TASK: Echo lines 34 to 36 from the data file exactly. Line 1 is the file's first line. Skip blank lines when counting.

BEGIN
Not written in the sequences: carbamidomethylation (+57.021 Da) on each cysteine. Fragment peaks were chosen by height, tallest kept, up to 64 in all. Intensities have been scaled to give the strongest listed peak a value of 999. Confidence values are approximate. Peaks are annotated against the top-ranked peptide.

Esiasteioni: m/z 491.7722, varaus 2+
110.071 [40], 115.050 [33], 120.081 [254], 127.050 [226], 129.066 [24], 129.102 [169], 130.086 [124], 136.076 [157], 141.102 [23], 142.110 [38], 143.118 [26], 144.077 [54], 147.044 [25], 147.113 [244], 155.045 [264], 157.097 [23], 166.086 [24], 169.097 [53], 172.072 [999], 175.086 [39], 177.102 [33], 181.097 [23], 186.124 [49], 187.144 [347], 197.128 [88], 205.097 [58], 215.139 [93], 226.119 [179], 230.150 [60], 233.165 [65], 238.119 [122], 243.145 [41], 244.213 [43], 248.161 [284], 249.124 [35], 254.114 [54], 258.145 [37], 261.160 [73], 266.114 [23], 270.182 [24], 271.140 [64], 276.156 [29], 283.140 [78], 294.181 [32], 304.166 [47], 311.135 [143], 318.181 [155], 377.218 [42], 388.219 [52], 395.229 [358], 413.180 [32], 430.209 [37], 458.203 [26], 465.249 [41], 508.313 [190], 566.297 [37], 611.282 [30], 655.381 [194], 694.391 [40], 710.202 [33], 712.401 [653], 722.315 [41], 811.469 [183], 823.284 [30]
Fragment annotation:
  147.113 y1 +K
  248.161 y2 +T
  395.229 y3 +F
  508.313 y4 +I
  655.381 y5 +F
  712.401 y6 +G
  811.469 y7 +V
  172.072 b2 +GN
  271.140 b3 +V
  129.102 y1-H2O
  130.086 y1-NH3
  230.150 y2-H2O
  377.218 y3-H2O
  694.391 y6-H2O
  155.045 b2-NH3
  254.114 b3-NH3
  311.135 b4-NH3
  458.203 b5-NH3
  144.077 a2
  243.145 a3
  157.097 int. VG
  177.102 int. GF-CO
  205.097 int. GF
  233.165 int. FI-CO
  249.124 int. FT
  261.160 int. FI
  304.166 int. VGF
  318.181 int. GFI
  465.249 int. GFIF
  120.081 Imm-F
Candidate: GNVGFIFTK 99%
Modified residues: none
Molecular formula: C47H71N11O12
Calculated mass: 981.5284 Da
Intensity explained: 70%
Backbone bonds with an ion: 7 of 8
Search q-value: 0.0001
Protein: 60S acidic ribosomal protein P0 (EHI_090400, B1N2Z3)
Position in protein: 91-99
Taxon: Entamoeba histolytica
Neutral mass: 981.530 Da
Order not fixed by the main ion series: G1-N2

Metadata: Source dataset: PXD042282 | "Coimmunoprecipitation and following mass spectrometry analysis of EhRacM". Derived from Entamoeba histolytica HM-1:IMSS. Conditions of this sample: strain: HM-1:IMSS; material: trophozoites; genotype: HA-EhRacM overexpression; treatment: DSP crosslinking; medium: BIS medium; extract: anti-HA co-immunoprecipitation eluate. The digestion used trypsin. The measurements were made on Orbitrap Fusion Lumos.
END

  120.081 Imm-F
Candidate: GNVGFIFTK 99%
Modified residues: none